Pot legalization bills introduced in Congress
WASHINGTON — Bills that would legalize and tax marijuana at the national level, and provide opportunities for people convicted of federal pot crimes to clear their records, were introduced Tuesday in Congress.
The companion legislation in the House and Senate were introduced by Sen. Kamala Harris of California and New York Rep. Jarrold Nadler, the chairman of the powerful House Judiciary Committee. Both are Democrats.
"Times have changed — marijuana should not be a crime," said Harris, who is running for president. "We need to start regulating marijuana, and expunge marijuana convictions from the records of millions of Americans so they can get on with their lives."
The tax revenue from legalization would support job training, substance abuse treatment, literacy programs and other services for individuals and communities hit hard by drug enforcement. Some of the revenue would also support programs designed to help "socially and economically disadvantaged individuals" start their own marijuana businesses.
While support for marijuana legalization has gained traction in Congress it’s still a longshot that a bill will pass this session. Still, Nadler’s introduction means the issue is very likely to get a hearing before his committee.
Supporters of legalization hailed Nadler’s involvement as a clear sign of momentum.
"Never in American history has the chairman of the Judiciary introduced a bill to end federal marijuana criminalization," said Justin Strekal, political director of the Washington−based National Organization for the Reform of Marijuana Laws. "At a time when the state you live in can determine whether cannabis can ruin your life or make you a millionaire, now more than ever we must end the national prohibition of marijuana."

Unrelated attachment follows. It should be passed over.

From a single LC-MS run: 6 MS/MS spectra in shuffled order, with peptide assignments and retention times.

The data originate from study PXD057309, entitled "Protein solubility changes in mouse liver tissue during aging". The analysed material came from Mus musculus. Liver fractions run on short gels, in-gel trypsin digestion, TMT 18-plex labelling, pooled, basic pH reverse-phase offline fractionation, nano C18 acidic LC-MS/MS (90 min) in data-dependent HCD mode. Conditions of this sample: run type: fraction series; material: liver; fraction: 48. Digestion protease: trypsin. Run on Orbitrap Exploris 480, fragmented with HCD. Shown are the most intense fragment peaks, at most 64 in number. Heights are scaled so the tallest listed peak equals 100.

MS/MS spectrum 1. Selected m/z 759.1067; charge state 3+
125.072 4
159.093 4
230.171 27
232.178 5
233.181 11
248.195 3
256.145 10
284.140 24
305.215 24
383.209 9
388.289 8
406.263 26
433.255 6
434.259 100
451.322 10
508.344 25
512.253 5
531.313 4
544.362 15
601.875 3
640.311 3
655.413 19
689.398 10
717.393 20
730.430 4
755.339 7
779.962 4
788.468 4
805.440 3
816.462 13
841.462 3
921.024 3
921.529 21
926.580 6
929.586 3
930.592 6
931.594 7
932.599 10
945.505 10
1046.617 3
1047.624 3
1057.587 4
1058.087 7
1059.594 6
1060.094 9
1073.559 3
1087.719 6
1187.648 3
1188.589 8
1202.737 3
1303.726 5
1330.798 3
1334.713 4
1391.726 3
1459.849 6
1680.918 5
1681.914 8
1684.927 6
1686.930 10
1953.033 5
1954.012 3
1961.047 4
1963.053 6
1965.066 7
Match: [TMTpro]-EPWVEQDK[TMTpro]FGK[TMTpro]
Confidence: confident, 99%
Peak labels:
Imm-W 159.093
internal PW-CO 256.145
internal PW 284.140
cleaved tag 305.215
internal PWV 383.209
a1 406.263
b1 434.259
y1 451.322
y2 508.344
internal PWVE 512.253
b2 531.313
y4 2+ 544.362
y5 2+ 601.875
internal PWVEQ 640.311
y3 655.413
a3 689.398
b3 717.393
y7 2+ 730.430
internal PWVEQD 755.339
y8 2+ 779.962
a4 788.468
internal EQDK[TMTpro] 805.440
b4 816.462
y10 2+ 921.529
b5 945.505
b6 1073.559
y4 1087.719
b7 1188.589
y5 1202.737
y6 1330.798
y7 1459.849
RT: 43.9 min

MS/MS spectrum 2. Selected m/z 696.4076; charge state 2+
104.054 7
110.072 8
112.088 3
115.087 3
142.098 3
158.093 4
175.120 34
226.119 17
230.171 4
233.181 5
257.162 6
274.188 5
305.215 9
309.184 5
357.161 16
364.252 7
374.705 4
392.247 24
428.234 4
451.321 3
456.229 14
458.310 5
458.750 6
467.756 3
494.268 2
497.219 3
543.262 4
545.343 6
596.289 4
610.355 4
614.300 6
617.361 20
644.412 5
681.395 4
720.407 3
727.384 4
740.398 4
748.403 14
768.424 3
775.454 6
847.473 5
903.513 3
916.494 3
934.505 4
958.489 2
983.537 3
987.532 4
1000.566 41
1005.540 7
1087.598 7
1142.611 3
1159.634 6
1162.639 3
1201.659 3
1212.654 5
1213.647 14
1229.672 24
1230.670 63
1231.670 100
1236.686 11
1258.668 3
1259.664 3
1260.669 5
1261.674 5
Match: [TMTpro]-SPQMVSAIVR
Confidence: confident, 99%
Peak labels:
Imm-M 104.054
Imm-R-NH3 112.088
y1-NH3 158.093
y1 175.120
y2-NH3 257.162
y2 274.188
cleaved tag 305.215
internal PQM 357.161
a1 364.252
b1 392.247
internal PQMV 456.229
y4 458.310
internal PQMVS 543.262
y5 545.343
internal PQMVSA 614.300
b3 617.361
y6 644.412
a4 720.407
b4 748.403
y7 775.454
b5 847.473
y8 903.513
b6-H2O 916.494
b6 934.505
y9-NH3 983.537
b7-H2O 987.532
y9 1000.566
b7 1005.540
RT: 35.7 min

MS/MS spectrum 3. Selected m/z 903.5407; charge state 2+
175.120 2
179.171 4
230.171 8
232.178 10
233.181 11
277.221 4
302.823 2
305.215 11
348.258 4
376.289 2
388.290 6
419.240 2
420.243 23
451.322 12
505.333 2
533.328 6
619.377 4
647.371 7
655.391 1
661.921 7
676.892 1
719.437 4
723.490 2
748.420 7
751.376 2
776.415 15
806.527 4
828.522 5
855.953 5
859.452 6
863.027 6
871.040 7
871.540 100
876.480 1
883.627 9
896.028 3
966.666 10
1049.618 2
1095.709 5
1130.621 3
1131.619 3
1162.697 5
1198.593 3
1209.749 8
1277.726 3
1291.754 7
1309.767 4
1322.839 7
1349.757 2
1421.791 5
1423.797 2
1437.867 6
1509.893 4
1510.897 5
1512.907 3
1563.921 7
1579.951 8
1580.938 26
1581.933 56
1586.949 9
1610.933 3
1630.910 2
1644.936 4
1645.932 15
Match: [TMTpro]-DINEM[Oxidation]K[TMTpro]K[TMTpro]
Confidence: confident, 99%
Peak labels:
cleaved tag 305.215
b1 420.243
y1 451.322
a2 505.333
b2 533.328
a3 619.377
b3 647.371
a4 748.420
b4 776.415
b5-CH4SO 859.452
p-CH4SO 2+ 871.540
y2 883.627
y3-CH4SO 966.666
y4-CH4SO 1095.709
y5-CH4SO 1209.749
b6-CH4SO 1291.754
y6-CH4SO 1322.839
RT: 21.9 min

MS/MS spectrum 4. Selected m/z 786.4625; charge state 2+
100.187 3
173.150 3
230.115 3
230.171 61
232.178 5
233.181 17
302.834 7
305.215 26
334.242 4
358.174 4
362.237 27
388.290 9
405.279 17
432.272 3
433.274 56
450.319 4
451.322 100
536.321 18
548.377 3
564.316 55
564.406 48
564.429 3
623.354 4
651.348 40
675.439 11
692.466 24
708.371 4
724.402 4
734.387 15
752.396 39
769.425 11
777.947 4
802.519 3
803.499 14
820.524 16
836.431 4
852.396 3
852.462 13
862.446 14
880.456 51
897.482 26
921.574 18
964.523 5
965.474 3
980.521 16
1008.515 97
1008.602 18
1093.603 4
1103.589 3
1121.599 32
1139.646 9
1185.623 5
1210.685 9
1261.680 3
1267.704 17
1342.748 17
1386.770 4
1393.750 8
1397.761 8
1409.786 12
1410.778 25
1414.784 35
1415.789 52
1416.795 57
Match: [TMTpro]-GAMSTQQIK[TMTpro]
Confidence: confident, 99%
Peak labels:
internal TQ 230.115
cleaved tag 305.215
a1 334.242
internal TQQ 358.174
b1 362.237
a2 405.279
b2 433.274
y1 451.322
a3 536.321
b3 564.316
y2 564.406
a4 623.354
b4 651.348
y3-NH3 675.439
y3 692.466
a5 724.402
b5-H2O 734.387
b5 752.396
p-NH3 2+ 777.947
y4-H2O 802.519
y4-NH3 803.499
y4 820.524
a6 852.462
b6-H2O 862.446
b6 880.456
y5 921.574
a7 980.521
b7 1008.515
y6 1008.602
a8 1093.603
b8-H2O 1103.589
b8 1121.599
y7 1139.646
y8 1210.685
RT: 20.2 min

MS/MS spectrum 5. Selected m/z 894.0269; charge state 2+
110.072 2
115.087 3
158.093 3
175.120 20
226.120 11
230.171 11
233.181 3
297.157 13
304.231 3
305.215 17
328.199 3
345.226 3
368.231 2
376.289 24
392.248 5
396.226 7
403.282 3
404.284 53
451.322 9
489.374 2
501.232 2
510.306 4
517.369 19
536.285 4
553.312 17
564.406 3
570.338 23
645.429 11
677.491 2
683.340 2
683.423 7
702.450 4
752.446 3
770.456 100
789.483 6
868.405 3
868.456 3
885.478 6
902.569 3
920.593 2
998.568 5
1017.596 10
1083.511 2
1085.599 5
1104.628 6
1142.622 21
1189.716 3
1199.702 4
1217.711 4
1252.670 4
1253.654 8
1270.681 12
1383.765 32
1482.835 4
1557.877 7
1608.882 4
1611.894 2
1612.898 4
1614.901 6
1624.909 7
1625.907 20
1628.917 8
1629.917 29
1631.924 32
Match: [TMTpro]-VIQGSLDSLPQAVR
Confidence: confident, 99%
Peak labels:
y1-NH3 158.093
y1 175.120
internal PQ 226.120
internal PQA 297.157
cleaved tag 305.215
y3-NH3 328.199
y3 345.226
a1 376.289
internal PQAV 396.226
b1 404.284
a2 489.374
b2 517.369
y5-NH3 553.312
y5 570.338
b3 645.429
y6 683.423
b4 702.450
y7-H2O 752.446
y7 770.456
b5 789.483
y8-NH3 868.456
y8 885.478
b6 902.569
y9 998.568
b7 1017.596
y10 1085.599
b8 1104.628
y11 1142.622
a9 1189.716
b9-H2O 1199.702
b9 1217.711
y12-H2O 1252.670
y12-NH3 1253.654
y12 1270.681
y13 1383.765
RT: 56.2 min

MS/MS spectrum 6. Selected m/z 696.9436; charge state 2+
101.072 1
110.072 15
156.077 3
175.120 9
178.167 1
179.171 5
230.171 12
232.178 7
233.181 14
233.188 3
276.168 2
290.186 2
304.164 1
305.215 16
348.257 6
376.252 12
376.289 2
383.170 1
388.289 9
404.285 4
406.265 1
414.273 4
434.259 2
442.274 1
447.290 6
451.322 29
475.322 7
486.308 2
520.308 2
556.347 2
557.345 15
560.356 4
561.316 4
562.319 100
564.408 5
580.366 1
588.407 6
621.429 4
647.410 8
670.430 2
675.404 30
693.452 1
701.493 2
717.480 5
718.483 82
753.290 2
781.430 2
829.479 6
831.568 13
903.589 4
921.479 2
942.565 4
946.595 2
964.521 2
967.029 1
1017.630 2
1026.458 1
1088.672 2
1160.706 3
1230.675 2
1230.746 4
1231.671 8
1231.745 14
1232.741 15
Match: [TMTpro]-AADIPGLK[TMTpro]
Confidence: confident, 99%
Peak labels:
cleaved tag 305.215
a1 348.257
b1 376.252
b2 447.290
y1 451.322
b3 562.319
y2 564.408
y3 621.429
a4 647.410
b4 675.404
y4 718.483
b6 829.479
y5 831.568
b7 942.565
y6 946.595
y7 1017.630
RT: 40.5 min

Eleven states and the District of Columbia have legalized marijuana since 2012 for so−called recreational use by people 21 and older. Illinois joined the list last month when that state’s governor signed legislation removing criminal penalties and allowing for expungement of past low−level pot convictions.
Legalization efforts in New York and New Jersey stalled this year despite strong support in their Legislatures. Proponents believe legalization is only a matter of time in those states. Meantime, two−thirds of the states have some form of legal medical marijuana, which also is banned at the federal level.
Opponents to national legalization warned of dangerous consequences.
"This is a bill to legalize the sale of addictive, high potency marijuana candies, gummies, ice creams, soda, waxes, dabs, and concentrates nationwide," said Kevin Sabet, a former Obama administration drug−policy adviser who now heads Smart Approaches to Marijuana, an anti−legalization group.
Sabet said proposals to expunge past pot convictions are "commendable" but could be considered without "giving the green light to the marijuana industry."
Meantime, the Senate Banking Committee held a hearing Tuesday to discuss banking reform efforts for the cannabis industry. A bill in Congress dubbed the SAFE Act would allow financial institutions to work with cannabis−related businesses without threat of federal punishment.
The Associated Press